The Mackinac Center for Public Policy recommends a NO vote on the conference report for Senate Bill 844, the budget supplemental expected to be considered in both houses later today. We specifically oppose the $846.1 million line item for deposit into the Strategic Outreach and Attraction Reserve Fund.
Elected officials want to pass popular legislation. They have to rely upon their senses to figure it out when they deal with complicated issues. One way politicians make sense of what voters want is to listen to the conversation going on across the country and the reaction to laws that are passed in other states. Jonathan Williams, the chief economist and executive vice president of policy at the American Legislative Exchange Council, helps legislators hear what is going on in other states at the conventions his organization hosts. I speak with him about it for this week’s Overton Window podcast.
Just over 10 years ago, the Hoosier State adopted a powerful economic development tool in the form of a right-to-work law. This law simply states that workers need not be required to financially support or join a union to keep their jobs. Scholarship generally shows right-to-work laws are beneficial to workers and to job providers in states that adopt them. Our new research shows this as well.
Companies lobby state governments for grants, loans, tax breaks and other favors. Greg LeRoy at Good Jobs First wants state lawmakers to deny those requests. And I speak with him about it for this week’s Overton Window podcast.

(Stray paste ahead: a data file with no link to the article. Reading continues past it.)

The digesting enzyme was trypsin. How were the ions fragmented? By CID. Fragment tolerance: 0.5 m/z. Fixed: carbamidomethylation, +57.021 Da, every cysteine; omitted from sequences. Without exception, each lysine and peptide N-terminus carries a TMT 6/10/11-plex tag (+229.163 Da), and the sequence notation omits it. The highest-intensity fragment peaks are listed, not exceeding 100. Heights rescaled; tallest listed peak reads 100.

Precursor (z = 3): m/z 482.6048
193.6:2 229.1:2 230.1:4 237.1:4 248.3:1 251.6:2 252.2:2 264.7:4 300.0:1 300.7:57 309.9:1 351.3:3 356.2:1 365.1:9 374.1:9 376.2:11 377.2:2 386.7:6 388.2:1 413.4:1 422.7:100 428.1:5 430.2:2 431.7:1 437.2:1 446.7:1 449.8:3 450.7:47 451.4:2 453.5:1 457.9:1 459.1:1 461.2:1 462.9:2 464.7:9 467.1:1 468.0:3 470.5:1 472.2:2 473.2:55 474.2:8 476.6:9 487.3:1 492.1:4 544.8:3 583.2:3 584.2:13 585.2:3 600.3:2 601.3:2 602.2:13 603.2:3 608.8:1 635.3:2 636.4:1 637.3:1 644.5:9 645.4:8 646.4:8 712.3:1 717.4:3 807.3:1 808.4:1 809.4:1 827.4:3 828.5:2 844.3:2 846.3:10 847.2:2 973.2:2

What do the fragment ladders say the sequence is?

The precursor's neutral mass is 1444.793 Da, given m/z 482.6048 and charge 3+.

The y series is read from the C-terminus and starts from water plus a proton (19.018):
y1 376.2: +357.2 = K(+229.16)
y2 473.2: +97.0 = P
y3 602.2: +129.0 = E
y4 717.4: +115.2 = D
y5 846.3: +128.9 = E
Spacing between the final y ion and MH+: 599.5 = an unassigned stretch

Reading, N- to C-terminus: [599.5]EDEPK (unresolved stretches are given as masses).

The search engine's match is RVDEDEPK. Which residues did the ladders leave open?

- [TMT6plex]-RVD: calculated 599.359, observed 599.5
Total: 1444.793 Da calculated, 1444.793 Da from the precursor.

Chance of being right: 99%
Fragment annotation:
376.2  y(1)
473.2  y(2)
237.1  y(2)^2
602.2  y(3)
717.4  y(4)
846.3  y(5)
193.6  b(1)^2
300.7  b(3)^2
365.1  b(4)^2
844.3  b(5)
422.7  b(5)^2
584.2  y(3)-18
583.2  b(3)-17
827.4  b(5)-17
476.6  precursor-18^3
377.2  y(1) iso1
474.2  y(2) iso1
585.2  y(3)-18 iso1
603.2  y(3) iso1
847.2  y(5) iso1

“The things that benefit all employers — a good school system, efficient infrastructure, public safety, public health, the lowest tax rate and the broadest tax base to allow for efficient fair government and public services — all those suffer because now you’re hoarding and putting a lot of eggs in a few baskets,” LeRoy says.
Michigan’s balanced budget requirements allow legislators to spend as much money as they get in revenue, plus anything they’ve saved, but no more. Lawmakers practiced a remarkable level of restraint this year by not spending $7 billion in available revenue. There is a dispute among elected officials about whether to spend this money or use it to reduce taxes. The spenders have been winning the debate, though, since spending has increased a lot during the last three years.
Determinants of economic and other measures of well-being have been debated for hundreds of years. Adam Smith — the grandfather of modern economics — wrote his magnum opus, “An Inquiry into the Nature and Causes of the Wealth of Nations” on the subject.